In an interview with Refinery29, Curtis stressed the renewed relevance of the film in the aftermath of the #MeToo movement and Time’s Up initiative. “There’s a movement of women taking back their life narrative from their perpetrators,” she said. “The contributions of those brave women clearly made its way into the script and into the performances.”
The trend even carried over into TV. On Netflix, Chilling Adventures of Sabrina became an overnight success after the season’s 10 episodes were made available to stream on Friday. The series, based on the same Archie comics that inspired The CW’s Riverdale (the two shows even share a creator) gives Sabrina Spellman a darker, scarier twist, in keeping with our renewed fervor for things that go bump in the night.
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Unfortunately, the success of these female-led horror films and TV shows further emphasizes glaring gender disparities in the director’s chair. Just over a week ago, Jason Blum, founder of Blumhouse Productions, which co-produced Halloween, was blasted for comments he made in trying to explain why his company has never produced a theatrical release by a female director. “We’ve always been trying [to hire female directors],” he told Polygon in an interview. “There are not a lot of female directors period, and even less who are inclined to do horror.”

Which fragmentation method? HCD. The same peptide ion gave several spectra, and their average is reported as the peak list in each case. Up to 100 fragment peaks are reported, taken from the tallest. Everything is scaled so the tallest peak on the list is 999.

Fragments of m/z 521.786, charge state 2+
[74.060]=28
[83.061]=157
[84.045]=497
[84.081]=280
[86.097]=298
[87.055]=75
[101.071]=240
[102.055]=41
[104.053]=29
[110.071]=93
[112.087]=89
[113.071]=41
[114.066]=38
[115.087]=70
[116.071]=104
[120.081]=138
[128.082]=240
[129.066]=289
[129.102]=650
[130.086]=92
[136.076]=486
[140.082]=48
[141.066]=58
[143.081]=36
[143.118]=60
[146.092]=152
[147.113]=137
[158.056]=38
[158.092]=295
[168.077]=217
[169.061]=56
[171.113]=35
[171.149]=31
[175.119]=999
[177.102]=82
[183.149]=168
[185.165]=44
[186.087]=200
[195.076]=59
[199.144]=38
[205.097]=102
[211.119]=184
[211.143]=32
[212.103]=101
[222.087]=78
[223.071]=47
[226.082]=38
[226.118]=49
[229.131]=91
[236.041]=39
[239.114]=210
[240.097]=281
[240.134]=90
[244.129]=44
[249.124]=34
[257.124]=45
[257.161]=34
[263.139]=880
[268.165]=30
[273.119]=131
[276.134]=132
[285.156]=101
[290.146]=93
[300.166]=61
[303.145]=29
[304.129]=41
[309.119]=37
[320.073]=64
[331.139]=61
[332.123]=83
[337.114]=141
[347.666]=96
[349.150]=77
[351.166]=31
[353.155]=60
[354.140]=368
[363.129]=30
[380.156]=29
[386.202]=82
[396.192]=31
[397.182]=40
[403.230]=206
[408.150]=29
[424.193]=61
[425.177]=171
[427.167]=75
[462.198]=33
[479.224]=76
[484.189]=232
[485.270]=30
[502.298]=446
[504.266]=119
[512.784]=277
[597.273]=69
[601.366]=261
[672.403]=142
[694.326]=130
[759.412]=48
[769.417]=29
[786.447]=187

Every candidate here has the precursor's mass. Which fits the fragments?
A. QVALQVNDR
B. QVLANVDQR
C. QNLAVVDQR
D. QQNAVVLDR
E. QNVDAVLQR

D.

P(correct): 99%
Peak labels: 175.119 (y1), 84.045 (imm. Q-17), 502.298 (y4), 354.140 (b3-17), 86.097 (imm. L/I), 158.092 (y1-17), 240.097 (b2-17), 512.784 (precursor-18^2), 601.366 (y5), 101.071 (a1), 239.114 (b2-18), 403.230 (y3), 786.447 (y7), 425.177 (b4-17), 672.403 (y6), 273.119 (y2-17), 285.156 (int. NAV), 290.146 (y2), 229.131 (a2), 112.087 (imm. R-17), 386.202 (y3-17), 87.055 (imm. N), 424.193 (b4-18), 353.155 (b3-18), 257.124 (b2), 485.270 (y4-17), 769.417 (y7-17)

That simply isn’t true — Twitter was soon filled with lists of women Blum should be considering, and the producer soon walked back his statement. But that all-too common attitude goes a long way to explaining the pernicious lack of opportunities for women behind the camera.
In an essay for Longreads published in the aftermath of Blum’s comments, Soraya Roberts pointed out that horror presents a complicated situation for women. On the one hand, it’s the only genre where women get more screen time and dialogue than men. But that doesn’t translate to representation behind the camera. In that respect, horror still woefully lags behind. Case in point: The 1978 version of Halloween may have been written by a woman (fun fact: Debra Hill was integral to the casting of Curtis as the lead), but the 2018 sequel was entirely crafted by men.
There are outliers of course. Karyn Kusama’s much-derided 2009 feminist zombie flick, Jennifer’s Body (with a screenplay by Diablo Cody), is slowly starting to get the recognition it deserves, nearly a decade after its release. Jennifer Kent’s critically-acclaimed 2014 film, The Babadook, has developed a cult following over the years. Her follow-up feature,The Nightingale, won the special jury prize at the Venice Film Festival earlier this year, but not before Kent, the only female director in consideration, was publicly insulted by a male Italian journalist during a screening.
So, even as we rejoice in women's’ ability to kick serial killer ass, or cast a demonic spell through dance (and we should!), let’s remember that these are still male perspectives on female power. The final girls are still left standing, but it’s the men behind them who are cashing out.